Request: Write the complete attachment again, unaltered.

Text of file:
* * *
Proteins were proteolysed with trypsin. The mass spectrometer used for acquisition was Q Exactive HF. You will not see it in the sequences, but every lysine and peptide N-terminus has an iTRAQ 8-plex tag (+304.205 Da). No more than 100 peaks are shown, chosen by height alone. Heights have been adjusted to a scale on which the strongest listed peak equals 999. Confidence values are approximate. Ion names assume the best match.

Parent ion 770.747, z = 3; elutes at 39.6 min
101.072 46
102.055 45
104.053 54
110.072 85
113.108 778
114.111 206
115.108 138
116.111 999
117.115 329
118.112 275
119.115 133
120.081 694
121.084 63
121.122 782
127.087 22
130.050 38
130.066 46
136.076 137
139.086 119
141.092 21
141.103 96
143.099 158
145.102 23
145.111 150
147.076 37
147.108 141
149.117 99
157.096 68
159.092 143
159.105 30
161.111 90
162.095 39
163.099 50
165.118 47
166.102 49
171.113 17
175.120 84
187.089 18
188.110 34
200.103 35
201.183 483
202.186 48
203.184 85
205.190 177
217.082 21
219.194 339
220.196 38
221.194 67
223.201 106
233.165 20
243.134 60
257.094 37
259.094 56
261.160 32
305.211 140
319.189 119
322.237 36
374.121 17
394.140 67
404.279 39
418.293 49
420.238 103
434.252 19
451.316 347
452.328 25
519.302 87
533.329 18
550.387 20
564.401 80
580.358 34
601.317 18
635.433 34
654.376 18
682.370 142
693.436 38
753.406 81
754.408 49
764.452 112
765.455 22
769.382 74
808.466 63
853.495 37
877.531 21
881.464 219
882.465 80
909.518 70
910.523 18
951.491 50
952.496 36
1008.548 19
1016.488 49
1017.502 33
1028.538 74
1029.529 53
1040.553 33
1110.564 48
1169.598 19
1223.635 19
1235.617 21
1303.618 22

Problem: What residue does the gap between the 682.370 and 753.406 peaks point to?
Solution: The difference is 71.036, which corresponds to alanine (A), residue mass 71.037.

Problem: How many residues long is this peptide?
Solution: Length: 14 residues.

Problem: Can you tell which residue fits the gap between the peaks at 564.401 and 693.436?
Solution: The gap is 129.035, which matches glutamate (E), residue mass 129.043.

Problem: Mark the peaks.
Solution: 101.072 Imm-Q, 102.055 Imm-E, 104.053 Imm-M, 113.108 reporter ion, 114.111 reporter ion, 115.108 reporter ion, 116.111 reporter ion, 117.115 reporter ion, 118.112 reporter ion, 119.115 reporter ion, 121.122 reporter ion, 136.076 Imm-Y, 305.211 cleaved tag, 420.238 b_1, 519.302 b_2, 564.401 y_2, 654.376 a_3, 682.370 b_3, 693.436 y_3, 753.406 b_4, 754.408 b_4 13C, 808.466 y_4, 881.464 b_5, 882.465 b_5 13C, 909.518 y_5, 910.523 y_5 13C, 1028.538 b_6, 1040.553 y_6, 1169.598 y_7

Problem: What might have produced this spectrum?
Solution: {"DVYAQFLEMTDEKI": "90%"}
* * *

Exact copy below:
Proteins were proteolysed with trypsin. The mass spectrometer used for acquisition was Q Exactive HF. You will not see it in the sequences, but every lysine and peptide N-terminus has an iTRAQ 8-plex tag (+304.205 Da). No more than 100 peaks are shown, chosen by height alone. Heights have been adjusted to a scale on which the strongest listed peak equals 999. Confidence values are approximate. Ion names assume the best match.

Parent ion 770.747, z = 3; elutes at 39.6 min
101.072 46
102.055 45
104.053 54
110.072 85
113.108 778
114.111 206
115.108 138
116.111 999
117.115 329
118.112 275
119.115 133
120.081 694
121.084 63
121.122 782
127.087 22
130.050 38
130.066 46
136.076 137
139.086 119
141.092 21
141.103 96
143.099 158
145.102 23
145.111 150
147.076 37
147.108 141
149.117 99
157.096 68
159.092 143
159.105 30
161.111 90
162.095 39
163.099 50
165.118 47
166.102 49
171.113 17
175.120 84
187.089 18
188.110 34
200.103 35
201.183 483
202.186 48
203.184 85
205.190 177
217.082 21
219.194 339
220.196 38
221.194 67
223.201 106
233.165 20
243.134 60
257.094 37
259.094 56
261.160 32
305.211 140
319.189 119
322.237 36
374.121 17
394.140 67
404.279 39
418.293 49
420.238 103
434.252 19
451.316 347
452.328 25
519.302 87
533.329 18
550.387 20
564.401 80
580.358 34
601.317 18
635.433 34
654.376 18
682.370 142
693.436 38
753.406 81
754.408 49
764.452 112
765.455 22
769.382 74
808.466 63
853.495 37
877.531 21
881.464 219
882.465 80
909.518 70
910.523 18
951.491 50
952.496 36
1008.548 19
1016.488 49
1017.502 33
1028.538 74
1029.529 53
1040.553 33
1110.564 48
1169.598 19
1223.635 19
1235.617 21
1303.618 22

Problem: What residue does the gap between the 682.370 and 753.406 peaks point to?
Solution: The difference is 71.036, which corresponds to alanine (A), residue mass 71.037.

Problem: How many residues long is this peptide?
Solution: Length: 14 residues.

Problem: Can you tell which residue fits the gap between the peaks at 564.401 and 693.436?
Solution: The gap is 129.035, which matches glutamate (E), residue mass 129.043.

Problem: Mark the peaks.
Solution: 101.072 Imm-Q, 102.055 Imm-E, 104.053 Imm-M, 113.108 reporter ion, 114.111 reporter ion, 115.108 reporter ion, 116.111 reporter ion, 117.115 reporter ion, 118.112 reporter ion, 119.115 reporter ion, 121.122 reporter ion, 136.076 Imm-Y, 305.211 cleaved tag, 420.238 b_1, 519.302 b_2, 564.401 y_2, 654.376 a_3, 682.370 b_3, 693.436 y_3, 753.406 b_4, 754.408 b_4 13C, 808.466 y_4, 881.464 b_5, 882.465 b_5 13C, 909.518 y_5, 910.523 y_5 13C, 1028.538 b_6, 1040.553 y_6, 1169.598 y_7

Problem: What might have produced this spectrum?
Solution: {"DVYAQFLEMTDEKI": "90%"}